And then he showed me today's NICU at Santa Rosa, with its brightly-colored floor cemicircles denoting each two-crib "pod," the headwalls filled with places to plug in monitors and medicine-dispensing pumps, gentle lighting for the babies' comfort, floors and ceilings designed to mute the busy hospital's sounds. To my amazement, we met someone on the neonatal transport team who's been working there for 41 years, and when told my birth year and situation, remembered me! We walked slowly around the unit, and as we passed different babies, Dr. Wayne stopped to chat with their caregivers or to remark quietly to me about some detail of their situation and their care.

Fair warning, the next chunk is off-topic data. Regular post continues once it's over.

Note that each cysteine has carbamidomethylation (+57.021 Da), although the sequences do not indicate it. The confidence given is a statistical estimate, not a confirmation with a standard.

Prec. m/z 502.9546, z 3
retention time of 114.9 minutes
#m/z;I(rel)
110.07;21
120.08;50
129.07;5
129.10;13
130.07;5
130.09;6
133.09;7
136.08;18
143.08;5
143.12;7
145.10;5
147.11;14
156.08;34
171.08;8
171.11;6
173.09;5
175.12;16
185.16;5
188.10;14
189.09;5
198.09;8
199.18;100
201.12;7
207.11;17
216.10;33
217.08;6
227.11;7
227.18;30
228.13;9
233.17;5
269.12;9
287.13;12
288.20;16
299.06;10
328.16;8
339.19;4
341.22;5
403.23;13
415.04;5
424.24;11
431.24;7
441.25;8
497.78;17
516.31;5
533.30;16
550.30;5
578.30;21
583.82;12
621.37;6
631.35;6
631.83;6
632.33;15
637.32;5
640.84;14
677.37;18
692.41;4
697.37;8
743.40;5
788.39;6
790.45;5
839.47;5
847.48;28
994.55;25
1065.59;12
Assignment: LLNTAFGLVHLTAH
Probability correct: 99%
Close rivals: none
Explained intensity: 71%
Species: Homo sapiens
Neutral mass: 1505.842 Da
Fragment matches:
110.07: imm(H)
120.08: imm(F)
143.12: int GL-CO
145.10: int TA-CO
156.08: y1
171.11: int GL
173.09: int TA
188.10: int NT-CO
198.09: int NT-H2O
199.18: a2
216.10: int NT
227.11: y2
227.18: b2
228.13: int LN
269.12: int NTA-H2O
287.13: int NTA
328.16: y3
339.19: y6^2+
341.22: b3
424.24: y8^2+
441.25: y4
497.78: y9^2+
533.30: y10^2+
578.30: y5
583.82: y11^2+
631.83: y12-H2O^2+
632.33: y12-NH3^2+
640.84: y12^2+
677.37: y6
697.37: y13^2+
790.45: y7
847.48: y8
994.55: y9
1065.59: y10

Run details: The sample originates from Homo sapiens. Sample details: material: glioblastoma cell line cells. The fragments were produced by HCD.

Visiting the modern NICU moved me deeply. I saw tiny babies: some resting in their specialized cribs; some cradled in nurses' arms, in the wooden gliding rockers which sit alongside each crib, taking bottles; some attached to specialized preemie ventilators. Dr. Wayne showed me some of the equipment they use in truly dire cases, including cases where they have to mechanically bypass both heart and lungs. (That's extracorporeal membrane oxygenation, or ECMO, and the Santa Rosa NICU is one of the places where this procedure is done with neonates.) We visited the pediatric intensive care unit, too (where I thought, with quiet grief, of Superman Sam and his family as they move into hospice mode). Everywhere we visited, I was struck, as always, by the kind and gentle caring of the pediatric nursing staff.